Sunday, 26 September 2010

It's Those Scamps From Universal Pictures Again!

Here is this week's entry to the Caption Competition
Voting is taking place as I type, so who knows what the future may hold? Once again I have drawn (ho ho!) on 1930s horror icons as a source for humour. Why is this such a strong influence on me? In the nineteen-sixties, when DC comics like Superman, Batman and Green Lantern were not confined to specialist comics shops (they hadn't been invented yet), a young tyke like myself could sporadically follow the adventures of these super heroes in the local newsagents. Every now and again the backcovers advertised Aurora models of the Wolf-Man, Dracula, Frankenstein's Monster and a rather frightening thing called the Forgotten Prisoner. I saw the latter at just about the time Joan Baez was singing There But For Fortune and therefore made her lyrics particularly graphic. These things were unobtainable to a lad like yours truly - until...
There used to be a hobby shop in Stevenage called the Hobby Shop (we know our onions in Stevenage) and amazingly, one day, there in the window, in the flesh (okay, cardboard box, clever clogs) stood the exotically ubobtainable Aurora models. Did I buy any? No I did not. I wasn't going to have these monsters in my bedroom, half illuminated by my Yogi Bear and Huckleberry Hound night light. I had nightmares enough already, thank you very much for asking! The cause of these nightmares? There used to be a programme on the telly, on ITV, called, simply enough, Cinema. Clive James was an occasional host, but he shared the duties with another sardonic commentator whose name escapes me (Mike something?). Every now and again Cinema, rather than just reviewing current releases, would run a themed special. One particular week it was Horror. I pleaded and begged my parents to allow me to watch it and they eventually gave way on the understanding that there wouldn't be any nonsense about ghosts and monsters when I went to bed (i.e. I wasn't to wake up screaming in the middle of the night). I watched most of the programme from behind my fingers (wimp!). Two elements stood out very starkly, unless my memory is fooling me. One was a sequence from an Abbot and Costello film where they place a bed up against the door to prevent Frankenstein's monster entering the room. The door opened the other way, thereby negating what was, to my mind, a safe haven (bed), the other was the transposition of the soundtrack from On the Town (Gene Kelly, Frank Sinatra) to the visuals on The Beast From 20,000 Fathoms. It is very disconcerting for a young boy to witness a huge monster creating death and destruction to the jaunty background singing of New York, New York.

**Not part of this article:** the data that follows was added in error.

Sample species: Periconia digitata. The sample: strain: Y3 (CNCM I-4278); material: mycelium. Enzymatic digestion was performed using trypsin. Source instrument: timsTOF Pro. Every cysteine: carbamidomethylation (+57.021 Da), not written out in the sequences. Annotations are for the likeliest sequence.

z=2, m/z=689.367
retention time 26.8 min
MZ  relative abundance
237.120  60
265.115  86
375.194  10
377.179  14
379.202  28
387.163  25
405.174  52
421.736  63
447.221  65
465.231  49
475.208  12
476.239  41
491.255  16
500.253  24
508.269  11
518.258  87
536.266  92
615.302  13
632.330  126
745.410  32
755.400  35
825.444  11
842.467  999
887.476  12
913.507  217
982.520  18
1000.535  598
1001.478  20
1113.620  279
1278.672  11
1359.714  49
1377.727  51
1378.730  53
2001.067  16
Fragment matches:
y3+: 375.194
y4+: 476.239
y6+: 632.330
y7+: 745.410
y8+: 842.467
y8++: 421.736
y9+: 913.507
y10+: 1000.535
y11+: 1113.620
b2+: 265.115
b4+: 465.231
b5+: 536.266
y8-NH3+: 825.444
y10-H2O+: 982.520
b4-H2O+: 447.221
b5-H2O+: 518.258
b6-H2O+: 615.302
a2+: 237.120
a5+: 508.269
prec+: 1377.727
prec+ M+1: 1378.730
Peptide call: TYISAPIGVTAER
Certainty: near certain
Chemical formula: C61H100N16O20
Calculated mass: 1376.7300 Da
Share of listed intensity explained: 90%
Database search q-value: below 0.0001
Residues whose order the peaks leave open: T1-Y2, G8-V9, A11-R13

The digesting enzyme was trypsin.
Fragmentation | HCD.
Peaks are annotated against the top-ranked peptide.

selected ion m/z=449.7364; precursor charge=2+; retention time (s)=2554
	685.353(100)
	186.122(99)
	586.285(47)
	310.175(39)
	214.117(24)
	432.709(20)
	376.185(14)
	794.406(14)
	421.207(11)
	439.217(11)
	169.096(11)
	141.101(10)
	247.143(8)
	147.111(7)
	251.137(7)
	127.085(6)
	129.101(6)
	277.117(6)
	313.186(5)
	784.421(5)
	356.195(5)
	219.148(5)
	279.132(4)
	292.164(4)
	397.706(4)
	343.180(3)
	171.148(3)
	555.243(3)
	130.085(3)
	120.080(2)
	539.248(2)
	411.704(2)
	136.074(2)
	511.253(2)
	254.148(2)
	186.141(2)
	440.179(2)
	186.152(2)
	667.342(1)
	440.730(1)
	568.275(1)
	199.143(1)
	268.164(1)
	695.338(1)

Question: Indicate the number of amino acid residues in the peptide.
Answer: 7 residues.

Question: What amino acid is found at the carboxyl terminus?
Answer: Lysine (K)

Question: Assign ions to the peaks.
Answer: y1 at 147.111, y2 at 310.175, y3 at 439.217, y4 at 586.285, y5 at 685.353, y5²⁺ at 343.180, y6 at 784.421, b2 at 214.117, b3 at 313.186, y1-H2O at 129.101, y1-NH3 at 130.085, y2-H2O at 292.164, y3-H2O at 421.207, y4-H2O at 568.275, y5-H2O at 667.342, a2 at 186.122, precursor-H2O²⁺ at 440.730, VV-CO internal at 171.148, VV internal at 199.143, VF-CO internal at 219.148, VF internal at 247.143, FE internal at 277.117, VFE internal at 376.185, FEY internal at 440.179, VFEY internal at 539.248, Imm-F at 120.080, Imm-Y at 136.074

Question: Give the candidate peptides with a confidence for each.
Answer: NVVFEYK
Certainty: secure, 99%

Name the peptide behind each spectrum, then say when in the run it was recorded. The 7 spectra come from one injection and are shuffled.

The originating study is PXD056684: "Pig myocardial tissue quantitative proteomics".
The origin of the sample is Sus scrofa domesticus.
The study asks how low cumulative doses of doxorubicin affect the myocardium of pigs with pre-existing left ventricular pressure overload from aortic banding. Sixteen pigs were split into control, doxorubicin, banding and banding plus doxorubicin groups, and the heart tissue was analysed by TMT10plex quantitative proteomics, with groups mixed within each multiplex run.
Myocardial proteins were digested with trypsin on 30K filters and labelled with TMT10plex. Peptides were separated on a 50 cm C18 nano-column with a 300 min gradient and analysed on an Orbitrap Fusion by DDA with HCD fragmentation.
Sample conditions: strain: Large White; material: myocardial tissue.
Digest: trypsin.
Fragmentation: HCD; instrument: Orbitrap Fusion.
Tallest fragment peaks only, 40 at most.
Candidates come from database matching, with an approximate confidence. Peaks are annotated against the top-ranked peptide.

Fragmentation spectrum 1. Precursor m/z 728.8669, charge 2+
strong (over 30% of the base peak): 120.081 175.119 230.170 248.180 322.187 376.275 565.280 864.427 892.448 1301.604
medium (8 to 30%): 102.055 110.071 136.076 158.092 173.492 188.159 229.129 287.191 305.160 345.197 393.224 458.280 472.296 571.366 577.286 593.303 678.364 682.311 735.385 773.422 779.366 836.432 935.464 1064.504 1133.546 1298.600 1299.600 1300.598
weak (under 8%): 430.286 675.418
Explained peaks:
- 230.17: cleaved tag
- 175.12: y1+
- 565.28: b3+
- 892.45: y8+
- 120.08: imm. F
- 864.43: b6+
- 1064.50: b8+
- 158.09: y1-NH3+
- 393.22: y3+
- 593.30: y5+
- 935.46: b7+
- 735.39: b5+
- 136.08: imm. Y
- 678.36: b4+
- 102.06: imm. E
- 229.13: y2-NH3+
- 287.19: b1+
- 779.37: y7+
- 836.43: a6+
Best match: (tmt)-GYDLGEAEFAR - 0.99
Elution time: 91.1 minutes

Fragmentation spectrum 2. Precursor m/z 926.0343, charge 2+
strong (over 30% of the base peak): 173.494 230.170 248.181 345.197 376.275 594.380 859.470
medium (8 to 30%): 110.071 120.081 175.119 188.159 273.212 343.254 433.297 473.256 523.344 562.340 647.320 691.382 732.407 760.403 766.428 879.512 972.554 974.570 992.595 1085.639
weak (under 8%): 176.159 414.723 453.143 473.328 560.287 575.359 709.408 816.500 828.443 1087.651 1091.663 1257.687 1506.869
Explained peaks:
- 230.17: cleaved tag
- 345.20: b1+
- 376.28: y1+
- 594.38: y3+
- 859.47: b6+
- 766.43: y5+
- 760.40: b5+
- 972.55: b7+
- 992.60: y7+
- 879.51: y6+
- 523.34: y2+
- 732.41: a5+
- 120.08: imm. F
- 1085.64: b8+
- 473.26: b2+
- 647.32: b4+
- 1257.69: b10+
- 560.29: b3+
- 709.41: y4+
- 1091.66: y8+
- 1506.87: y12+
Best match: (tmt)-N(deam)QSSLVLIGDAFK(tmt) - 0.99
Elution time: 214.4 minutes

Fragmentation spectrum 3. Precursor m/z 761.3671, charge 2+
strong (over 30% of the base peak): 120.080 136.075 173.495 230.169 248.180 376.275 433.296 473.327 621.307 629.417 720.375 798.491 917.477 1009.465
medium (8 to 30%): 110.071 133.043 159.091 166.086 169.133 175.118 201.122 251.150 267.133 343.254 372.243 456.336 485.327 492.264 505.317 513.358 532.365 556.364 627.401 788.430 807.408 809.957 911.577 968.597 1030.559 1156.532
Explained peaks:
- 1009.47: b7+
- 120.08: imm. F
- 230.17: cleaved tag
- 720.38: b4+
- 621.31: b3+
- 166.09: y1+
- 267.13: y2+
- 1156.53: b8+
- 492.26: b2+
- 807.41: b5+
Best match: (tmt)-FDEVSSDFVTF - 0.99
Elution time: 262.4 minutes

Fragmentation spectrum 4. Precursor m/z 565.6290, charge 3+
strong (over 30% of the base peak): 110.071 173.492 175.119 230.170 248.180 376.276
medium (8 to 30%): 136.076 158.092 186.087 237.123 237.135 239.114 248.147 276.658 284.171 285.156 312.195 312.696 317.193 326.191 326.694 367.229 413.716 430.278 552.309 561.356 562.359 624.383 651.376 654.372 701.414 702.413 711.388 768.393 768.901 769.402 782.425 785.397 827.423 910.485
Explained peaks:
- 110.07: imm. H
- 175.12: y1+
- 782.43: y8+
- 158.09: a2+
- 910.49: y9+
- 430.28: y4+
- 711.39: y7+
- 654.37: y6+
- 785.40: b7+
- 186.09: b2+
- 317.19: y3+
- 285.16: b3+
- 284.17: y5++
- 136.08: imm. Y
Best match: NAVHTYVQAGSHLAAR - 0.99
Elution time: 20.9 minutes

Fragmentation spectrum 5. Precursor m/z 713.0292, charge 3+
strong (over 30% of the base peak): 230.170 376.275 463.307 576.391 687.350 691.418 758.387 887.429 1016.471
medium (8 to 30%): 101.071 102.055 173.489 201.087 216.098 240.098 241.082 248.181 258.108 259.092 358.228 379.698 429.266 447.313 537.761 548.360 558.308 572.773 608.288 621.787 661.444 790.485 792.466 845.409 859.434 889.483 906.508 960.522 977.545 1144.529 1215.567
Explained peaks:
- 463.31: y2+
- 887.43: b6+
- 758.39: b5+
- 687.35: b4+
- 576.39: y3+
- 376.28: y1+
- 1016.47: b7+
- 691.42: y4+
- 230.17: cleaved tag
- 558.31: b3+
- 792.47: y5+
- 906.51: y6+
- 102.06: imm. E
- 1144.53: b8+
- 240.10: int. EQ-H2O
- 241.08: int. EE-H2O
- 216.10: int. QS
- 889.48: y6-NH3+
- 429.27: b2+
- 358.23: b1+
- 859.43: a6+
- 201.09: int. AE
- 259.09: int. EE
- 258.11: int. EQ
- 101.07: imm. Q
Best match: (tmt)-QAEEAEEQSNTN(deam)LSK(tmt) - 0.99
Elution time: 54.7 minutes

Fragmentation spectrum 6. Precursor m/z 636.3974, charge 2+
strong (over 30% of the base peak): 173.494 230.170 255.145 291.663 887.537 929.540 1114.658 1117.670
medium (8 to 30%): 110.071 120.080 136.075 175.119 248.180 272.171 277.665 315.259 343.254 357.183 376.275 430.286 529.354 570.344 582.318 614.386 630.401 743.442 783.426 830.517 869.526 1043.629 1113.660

I shamefully admit that I did not keep my side of the bargain with my parents. I think every light in the house had to stay on.
P.S. It was this programme that introduced me to Kurosawa's Throne of Blood. There you are, a bit of bleedin' kullchar for a working-class boy.


  1. It was Mike Scott. I remember him well. He was, in fact, an early director of "Coronation Street". Once, when tackled about the lack of black or Asian characters in the programme, he explained that to have such characters would mean that there would have to be reactionary, racist comments from such characters as the Duckworths. Of course, the viewers wouldn't stand for that. A great man.

    In the modern world it seems that it is important to cover a full range of diverse characters: thieves, murderers, those people our mums warned us about etc. . . .

    . . . speaking of which, did you hear that the Pope on his recent visit to Scotland ordered several cases of Glenfiddich after reading a review? "A cheeky 12 year old that goes down well" .. .

    . . .I'll get my coat.

  2. Mr. Leeke! I imagine Old Nick is pumping up the bellows over the coals for you even as we type.

  3. Anyhow, back to the point . . . I remember standing for hours outside of a newsagent's in Letchworth agonising over which of these wonderful Marvel comics to buy - I still have most of them. The Neal Adam's "X-Men" being my favourites (and later his series of Batman and "Brave and the Bold").

    Neal Adams, Jim Steranko and, later, Barry Windsor-Smith (British - and he worked for Marvel! - check his website out)what wonderful artists. It's how I learnt to draw.

    Well, okay, in the early 70s I COULD draw. Then I discovered guitars. Perhaps I should have carried on drawing and left the guitars alone but life-long influences nonetheless.